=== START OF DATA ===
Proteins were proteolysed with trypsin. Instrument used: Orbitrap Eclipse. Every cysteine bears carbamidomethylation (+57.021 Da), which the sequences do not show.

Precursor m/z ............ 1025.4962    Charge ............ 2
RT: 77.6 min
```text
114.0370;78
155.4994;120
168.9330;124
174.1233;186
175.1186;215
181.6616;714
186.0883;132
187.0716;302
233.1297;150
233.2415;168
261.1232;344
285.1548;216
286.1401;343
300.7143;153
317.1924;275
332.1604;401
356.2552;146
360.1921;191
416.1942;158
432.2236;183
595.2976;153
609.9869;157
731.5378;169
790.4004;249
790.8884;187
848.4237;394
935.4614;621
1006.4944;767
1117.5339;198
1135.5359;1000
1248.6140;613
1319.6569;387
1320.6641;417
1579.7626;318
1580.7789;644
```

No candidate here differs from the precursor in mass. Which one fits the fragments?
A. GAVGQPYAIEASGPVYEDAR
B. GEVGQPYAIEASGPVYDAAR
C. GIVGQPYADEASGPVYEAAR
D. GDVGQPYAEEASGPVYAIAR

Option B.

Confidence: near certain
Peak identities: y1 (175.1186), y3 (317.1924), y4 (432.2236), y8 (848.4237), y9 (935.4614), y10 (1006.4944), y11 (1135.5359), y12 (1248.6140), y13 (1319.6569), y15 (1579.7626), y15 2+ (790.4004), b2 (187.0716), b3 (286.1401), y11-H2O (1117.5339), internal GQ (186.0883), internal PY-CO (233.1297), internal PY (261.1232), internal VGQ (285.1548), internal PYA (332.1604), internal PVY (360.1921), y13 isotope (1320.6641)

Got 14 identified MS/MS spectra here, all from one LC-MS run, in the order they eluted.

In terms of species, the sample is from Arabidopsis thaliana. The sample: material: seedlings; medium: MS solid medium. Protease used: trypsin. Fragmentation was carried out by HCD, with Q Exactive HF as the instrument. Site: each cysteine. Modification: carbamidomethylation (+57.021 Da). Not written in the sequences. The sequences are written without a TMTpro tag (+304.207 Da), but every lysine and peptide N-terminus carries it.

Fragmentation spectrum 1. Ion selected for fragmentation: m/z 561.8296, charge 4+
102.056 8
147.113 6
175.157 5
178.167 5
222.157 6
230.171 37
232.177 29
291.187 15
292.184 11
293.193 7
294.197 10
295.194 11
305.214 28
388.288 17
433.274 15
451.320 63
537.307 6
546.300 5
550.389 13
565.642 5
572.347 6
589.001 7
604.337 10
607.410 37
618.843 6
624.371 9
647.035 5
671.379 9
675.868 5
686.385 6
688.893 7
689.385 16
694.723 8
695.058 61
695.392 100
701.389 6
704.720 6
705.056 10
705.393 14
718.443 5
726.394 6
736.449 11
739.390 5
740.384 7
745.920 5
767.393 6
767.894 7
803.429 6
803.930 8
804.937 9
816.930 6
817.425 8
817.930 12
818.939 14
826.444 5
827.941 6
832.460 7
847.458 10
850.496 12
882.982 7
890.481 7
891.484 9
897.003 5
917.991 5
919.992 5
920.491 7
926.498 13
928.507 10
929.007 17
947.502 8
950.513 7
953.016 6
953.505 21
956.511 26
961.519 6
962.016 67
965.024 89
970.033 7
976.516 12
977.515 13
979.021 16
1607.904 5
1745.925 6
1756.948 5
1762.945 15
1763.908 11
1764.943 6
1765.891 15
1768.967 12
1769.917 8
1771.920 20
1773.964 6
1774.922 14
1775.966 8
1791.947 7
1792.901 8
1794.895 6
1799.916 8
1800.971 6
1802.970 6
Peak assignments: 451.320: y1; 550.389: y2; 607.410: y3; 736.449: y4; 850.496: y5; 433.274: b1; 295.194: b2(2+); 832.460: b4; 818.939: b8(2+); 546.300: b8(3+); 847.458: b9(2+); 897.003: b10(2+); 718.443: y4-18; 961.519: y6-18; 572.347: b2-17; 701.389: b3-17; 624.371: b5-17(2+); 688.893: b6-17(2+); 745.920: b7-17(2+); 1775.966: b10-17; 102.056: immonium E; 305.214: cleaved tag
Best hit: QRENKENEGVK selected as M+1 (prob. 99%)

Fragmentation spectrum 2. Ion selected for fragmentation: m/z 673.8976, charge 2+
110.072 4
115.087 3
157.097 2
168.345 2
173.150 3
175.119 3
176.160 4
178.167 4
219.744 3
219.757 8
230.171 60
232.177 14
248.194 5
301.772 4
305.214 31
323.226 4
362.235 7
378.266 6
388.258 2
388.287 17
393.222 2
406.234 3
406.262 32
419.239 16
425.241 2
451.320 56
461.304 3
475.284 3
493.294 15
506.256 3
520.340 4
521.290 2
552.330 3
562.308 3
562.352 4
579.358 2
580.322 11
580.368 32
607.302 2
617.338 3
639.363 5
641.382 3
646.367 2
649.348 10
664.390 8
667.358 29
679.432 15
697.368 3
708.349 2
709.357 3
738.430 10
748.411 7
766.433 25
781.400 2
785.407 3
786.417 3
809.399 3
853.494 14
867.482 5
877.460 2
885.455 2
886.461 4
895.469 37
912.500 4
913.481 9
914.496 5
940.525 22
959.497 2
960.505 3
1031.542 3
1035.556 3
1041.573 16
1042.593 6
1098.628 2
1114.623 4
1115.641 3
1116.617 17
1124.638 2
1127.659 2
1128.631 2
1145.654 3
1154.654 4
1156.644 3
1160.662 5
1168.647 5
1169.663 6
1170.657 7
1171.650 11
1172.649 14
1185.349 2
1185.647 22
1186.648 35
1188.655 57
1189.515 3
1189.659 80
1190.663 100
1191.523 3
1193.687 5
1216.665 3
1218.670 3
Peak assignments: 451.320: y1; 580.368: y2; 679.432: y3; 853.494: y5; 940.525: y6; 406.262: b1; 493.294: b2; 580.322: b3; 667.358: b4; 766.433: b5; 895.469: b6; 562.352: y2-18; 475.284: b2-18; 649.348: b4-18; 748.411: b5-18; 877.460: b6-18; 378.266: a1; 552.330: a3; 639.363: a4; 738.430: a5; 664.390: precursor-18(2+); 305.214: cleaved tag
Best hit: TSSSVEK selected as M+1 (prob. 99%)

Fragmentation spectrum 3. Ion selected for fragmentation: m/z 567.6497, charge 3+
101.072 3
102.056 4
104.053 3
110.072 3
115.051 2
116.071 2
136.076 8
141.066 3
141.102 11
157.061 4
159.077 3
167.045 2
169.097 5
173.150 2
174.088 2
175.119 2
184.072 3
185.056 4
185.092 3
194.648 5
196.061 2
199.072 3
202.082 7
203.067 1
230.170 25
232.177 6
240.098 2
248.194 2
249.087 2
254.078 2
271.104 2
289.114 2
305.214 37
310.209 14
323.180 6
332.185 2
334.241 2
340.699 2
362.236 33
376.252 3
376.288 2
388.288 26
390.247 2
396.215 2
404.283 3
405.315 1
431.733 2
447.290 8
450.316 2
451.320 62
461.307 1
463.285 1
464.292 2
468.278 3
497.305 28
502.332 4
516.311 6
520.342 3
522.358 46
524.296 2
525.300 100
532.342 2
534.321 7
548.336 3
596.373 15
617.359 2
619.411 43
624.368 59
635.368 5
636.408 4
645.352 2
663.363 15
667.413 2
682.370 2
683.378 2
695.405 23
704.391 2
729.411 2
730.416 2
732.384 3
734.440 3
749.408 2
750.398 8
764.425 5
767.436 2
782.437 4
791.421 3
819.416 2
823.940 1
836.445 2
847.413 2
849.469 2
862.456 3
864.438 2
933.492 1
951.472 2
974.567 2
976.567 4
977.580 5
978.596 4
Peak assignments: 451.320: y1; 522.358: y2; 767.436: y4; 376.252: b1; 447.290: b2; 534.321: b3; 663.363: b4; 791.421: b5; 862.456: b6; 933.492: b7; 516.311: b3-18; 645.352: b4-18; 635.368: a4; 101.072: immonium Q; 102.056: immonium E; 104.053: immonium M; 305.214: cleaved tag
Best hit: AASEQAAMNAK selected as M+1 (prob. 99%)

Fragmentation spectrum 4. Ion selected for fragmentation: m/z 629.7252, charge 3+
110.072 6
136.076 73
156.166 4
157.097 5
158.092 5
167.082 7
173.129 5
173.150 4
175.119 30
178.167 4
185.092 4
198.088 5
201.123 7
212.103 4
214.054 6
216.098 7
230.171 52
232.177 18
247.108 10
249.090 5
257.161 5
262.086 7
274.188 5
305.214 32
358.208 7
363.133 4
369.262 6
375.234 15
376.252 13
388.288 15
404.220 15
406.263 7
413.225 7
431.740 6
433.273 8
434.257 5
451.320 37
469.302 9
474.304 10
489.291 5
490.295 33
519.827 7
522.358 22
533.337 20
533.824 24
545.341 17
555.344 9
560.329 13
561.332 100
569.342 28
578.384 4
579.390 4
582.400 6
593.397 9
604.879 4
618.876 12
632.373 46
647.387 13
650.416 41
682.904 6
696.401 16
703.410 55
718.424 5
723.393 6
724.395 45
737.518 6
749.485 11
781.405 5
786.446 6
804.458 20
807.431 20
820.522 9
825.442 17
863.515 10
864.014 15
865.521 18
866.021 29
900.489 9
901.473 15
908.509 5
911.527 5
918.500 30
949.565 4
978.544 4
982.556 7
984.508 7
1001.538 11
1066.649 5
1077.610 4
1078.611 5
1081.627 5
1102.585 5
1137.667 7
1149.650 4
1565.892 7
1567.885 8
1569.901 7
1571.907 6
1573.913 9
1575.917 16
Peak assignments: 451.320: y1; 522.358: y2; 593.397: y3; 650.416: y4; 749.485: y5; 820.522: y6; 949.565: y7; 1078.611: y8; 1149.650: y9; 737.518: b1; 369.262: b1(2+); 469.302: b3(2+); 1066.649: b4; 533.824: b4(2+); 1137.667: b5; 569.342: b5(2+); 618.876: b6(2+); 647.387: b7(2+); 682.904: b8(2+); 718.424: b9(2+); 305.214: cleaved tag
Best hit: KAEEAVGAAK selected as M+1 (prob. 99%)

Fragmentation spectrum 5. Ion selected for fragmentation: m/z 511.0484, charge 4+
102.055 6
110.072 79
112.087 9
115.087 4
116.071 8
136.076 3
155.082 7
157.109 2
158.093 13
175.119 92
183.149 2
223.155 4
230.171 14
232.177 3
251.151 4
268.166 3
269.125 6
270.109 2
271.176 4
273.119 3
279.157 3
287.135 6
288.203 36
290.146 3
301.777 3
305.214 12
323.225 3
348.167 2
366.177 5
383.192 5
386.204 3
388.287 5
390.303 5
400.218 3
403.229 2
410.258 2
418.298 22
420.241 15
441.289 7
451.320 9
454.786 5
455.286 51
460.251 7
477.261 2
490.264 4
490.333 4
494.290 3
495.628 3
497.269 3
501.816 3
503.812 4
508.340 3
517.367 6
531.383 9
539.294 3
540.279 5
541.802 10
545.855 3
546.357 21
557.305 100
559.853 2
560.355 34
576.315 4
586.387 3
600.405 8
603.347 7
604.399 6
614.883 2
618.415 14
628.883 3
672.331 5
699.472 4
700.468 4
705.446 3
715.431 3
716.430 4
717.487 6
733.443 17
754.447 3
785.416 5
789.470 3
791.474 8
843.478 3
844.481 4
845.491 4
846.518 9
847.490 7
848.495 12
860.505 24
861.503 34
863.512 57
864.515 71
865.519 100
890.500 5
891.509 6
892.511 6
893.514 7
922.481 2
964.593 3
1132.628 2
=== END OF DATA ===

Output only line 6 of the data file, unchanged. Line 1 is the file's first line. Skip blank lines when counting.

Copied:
155.4994;120